This last week was a sad one for June and me. We had to say goodbye to our 15-year-old, geriatric Chihuahua, Nacho. Nacho, although surprisingly full of energy, was showing his age. He limped, albeit quickly, on his arthritic legs. Sometimes his right shoulder would lock up, and he would cry out in pain, and after a gentle massage from me, he would return to his “normal” self. He was losing his hearing and sight, which made him aggressive toward our other two dogs if they approached him unexpectedly, especially when he was trying to eat. Eating was another problem. By now, he had lost several of his molars, so he had difficulty chewing his kibble.

The last month or so, we noticed that Nacho was losing weight. Nacho was big for a Chihuahua – a lean ten pounds – so he did not have much to lose. We could count the vertebras on his back and his ribs were beginning to show. His weight loss concerned us, so we started feeding him soft canned food, but that did not seem to help. Finally, he started urinating all over the house, even after going out for a pee-pee run. He had never done that before. We concluded this was the beginning of kidney failure for the old guy.

June and I are moving to Nebraska next month. Unlike Texas, Nebraska winters can be brutal. We thought Nacho would not do well in that cold climate, with his skinny, arthritic body. That and the fact that he would be going to an unfamiliar house that he would have to navigate with his poor eyesight. Then there were the bladder control issues. We thought about putting him up for adoption, but who wants a geriatric dog with multiple health issues that could linger for another three years? (Chihuahua’s can live up to 18 years.) Oh, and did I mention that he exhibited signs of dementia? Sometimes he would walk into a room, stop dead in his tracks, and stare as if he forgot why he came into the room.

So, we thought it best to have him put to sleep. I was stuck with the dirty work, and it ripped my heart in two. It was all I could do to maintain my composure and not break out bawling there at the animal shelter. I reserved that for the drive home. June met me when I arrived home, and we embraced and cried all over each other.

It is funny – not funny, ha ha – how an animal can take over such a large part of our hearts. I had a love-hate relationship with Nacho. He was neurotic. He was skittish. He was aloof, almost cat-like, not warm and loving like most dogs. He was loud. Oh! He was oh so loud! But we had our moments. When I would reach out to pick him up, he squirmed away as if I was about to beat him (I never did), but when I finally picked him up, he would lick my face out of obligation (I think). Still, I loved the weirdo.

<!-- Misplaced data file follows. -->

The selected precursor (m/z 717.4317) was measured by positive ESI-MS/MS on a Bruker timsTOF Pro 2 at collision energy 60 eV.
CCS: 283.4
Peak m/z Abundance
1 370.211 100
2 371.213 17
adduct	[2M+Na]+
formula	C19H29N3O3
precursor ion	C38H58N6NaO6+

Nacho loved to sing along when anyone sang. I remember one Fourth of July when June and I were visiting family in Nebraska. We went to the Fourth of July parade in Platte Center, NE, and we took Nacho along with us. Before the parade started, a high school girl stared singing the National Anthem. By the third measure, Nacho was loudly singing right along with her, and I could not shut him up. I was so embarrassed!

When I was growing up, my parents would always sing “Las Mañanitas” on our birthdays. We have kept up the tradition, and when my siblings’ birthdays come around, I call them up and sing “Las Mañanitas” to them. Nacho was always ready to join in. He stopped singing when his hearing dimmed. Even when I held him and sang, he stopped joining in.

He also howled when I called him by his “full” name – Ignacio Panza Con Patas Carrasco. (Panza con patas means “belly with feet.”) It was the funniest thing. I would say his full name, and he would start howling. I do not know why. Did he understand he was being insulted? I don’t know, but when we had guests over, I would always entertain them with Nacho’s antics.


Nacho protesting being called by his full name – Ignacio Panza Con Patas Carrasco!

Nacho came to us when he was about eight weeks old. He was about five inches long – about the length of our TV remote control. He gave us a lot of his love in his own weird way. He had a way of “talking” to us in a way that made himself understood. He was really smart. I will miss him. I am sure that if there is a “Doggie Heaven,” he’ll be there. I miss you, Viejo!J


Filed under Dogs, Random Musings

Dog Evolution

Nacho: “What! You’ve got to be kidding!”

And God said, Let the earth bring forth the living creature after his kind, cattle, and creeping thing, and beast of the earth after his kind: and it was so. (Genesis 1:24)

I came in late from work the other night, warmed up my dinner and joined my wife in front of the television set to watch the last half of “Hawaii 5-0.” I enjoy this show mostly because I do not need to exert much mental capacity to see through the incredible (a.k.a. “unbelievable”) plots.

After the show, June switched the channel to some animal show. She enjoys all kinds of animal shows, veterinarian shows, and weird shows like “Dr. Pimple Popper.” That explains why I do not watch a lot of T.V. Anyway, the channel she landed on dealt with dog evolution. That piqued my interest, so I stretched out on the couch to watch the rest of the show.

The program started out claiming that all dogs “evolved” from wolves. Evolutionists conveniently conflate two distinct forms of evolution and lump them all together and call it all evolution. However, there is a clear distinction which the evolutionists work hard to blur. They would have us believe that microevolution, minor variations within species, is evidence for macroevolution, which teaches that all life forms, i.e., sea creatures, plants, insects, animals, birds, etc. all sprung from a single-cell creature that resulted from some freak chemical reaction of inert material in some primordial pond. Many problems exist with that notion that would prevent anything to come close enough to where microevolution could take place. Evolutionists cannot explain how macroevolution happens, but they know it did happen because we observe microevolution take place. So, let’s just remove the confusion and call it all evolution.